Numerous magazine articles and scientific papers quote percentages for how much information humans “take-in” when reading. No matter whether they are accurate or not, we all have experience of reading something and instantly forgetting what we’ve read. This is more likely to happen when we are fatigued or in a noisy or, otherwise, distracting environment. We also “know” that we have different personal reading modes that we apply to different media: social internet media, newspapers, fashion/sports magazines, novels, revision papers, and technical manuals etc. Our “modes” of reading seem to depend on the level of importance, interest and time available: they are proportional to the degree of focus and concentration we apply. It is beyond the scope of this Article to examine the psychology behind reading and cognition, but it may be worth examining your own reading styles and determining the factors that make it more likely that you can achieve a state of concentration and focus that allows a high percentage of success in remembering and understanding what you have just read. Also, to assist others when they are reading written communication then, as with verbal communication, choosing the time and place can facilitate success.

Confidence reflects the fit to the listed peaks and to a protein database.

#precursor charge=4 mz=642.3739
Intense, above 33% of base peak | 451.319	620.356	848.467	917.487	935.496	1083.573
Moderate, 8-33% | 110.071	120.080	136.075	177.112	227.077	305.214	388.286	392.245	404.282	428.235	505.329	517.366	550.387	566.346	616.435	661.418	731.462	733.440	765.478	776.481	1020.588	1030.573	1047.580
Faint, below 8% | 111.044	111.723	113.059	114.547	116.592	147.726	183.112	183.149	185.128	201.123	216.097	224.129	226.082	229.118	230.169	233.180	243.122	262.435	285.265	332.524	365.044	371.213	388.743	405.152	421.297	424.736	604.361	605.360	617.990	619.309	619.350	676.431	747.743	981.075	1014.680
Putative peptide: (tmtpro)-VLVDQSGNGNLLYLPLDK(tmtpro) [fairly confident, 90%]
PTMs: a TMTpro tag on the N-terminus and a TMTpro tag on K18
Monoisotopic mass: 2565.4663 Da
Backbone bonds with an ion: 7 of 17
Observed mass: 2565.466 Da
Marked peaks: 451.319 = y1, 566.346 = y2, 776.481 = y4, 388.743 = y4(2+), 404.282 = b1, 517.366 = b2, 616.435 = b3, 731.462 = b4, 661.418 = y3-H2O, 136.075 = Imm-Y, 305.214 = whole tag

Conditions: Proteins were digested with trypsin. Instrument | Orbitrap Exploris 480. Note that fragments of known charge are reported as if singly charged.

- Aircraft Flight Manual (AFM)
- Introduction to CPDLC Operations
- Emergency and Abnormal Checklist
- Minimum Equipment List (MEL)
- Operations Manual
- Quick Reference Handbook (QRH)
- Degani, A., & Wienr, E. 1990. Human Factors of Flight Deck Checklists: the normal checklist. Contractor Report NCC2-377. California. Ames Research Centre. NASA.
- EUROCONTROL. 2009. Notices to Airmen – NOTAMS. Annex to EURCONTROL Guidance Note 3.
- FAA. 1995. Human Performance Considerations in the Use and Design of Aircraft Checklists. US Department of Transportation.
- ICAO. Doc 9683. Human Factors Training Manual. 1st Edition. 1998.
- ICAO. Doc 9824. Human Factors Guidelines for Aircraft Maintenance Manual. 1st Edition. 2003.
- Safety Behaviours: Human Factors Resource Guide for Engineers - Chapter 8: Communication - CASA (Australia), 2013
- ^ Wagner, D., et al. 1996. Human Factors Design Guide: for acquisition of COTS Subsystems etc. US Department of Transport DOT/FAA/CT-96/1.